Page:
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  • Writer's pictureSafer Highways

Wiltshire road closed since Storm Eunice can't be fixed because it is still moving

Anyone who breaks through the fences to access the site on foot is putting themselves in danger of serious harm.

A Wiltshire road used as a skatepark is too dangerous to fix as the surface continues to rip a part.

Wiltshire Council is warning people to stay away from the B4069 Lyneham Banks, which is currently closed to all vehicles and pedestrians due to a significant landslip on the road.

The landslip has broken up the road surface and it is still moving, which makes the site extremely dangerous for people to access.

It is completely inaccessible and impassable for all motor vehicles and bicycles, while anyone who breaks through the fences to access the site on foot is putting themselves in danger of serious harm, according to the council.

The council is currently continuing to assess the site, but it is currently unable to carry out any work on the road as it is too dangerous to use any heavy machinery.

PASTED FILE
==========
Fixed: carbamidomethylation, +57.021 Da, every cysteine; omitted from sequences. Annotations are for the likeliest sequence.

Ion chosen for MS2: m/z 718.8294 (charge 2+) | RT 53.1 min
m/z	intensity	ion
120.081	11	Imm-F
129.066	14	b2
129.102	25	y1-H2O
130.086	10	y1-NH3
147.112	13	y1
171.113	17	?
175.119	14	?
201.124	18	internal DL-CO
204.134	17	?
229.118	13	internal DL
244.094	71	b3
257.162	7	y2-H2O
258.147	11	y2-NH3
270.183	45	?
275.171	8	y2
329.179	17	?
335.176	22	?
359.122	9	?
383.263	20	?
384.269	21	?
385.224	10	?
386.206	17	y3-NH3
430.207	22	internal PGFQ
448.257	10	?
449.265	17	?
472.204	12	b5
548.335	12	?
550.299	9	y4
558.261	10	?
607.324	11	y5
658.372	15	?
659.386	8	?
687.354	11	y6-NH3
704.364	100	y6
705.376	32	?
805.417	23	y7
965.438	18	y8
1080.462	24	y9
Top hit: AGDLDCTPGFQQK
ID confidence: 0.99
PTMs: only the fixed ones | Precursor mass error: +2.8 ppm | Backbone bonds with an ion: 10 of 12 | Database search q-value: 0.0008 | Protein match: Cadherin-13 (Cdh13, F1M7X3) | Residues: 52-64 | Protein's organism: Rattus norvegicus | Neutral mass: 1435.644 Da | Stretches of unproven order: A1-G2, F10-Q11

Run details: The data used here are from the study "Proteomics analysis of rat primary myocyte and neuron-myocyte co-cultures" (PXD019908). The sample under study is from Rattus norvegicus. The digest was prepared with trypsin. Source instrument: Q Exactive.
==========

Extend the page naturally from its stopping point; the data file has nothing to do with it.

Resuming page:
It is also installing permanent signage to inform road users of the official diversion route, which follows the A3102 and the A4. These signs should be in place by Friday, March 25 at the latest.

On nearby single-laned Clack Hill in Bradenstoke, which is being used as a diversion by a significant number of motor vehicles and is unsuitable for the volume of traffic, the council has implemented a 7.5t weight limit and signage to advise drivers of ‘no through road’.

It is monitoring this situation and may take further steps to close Clack Hill at its junction with the B4069, depending on the effectiveness of the weight limit. Should Clack Hill need to be closed, additional measures will be needed to manage any inappropriate displacement of traffic on other local routes.

Cllr Dr Mark McClelland, cabinet member for transport, said: "The B4069 at Lyneham Banks is extremely dangerous, and people should not try to access it either in a vehicle or on foot.

"We have installed fencing and signage on site, but some people are choosing to ignore this and access the road. I want to make it clear that this is a very dangerous thing to do.

"The land is still slipping, and anyone who accesses the site on foot could easily trip on the uneven ground or get caught in a more serious landslide.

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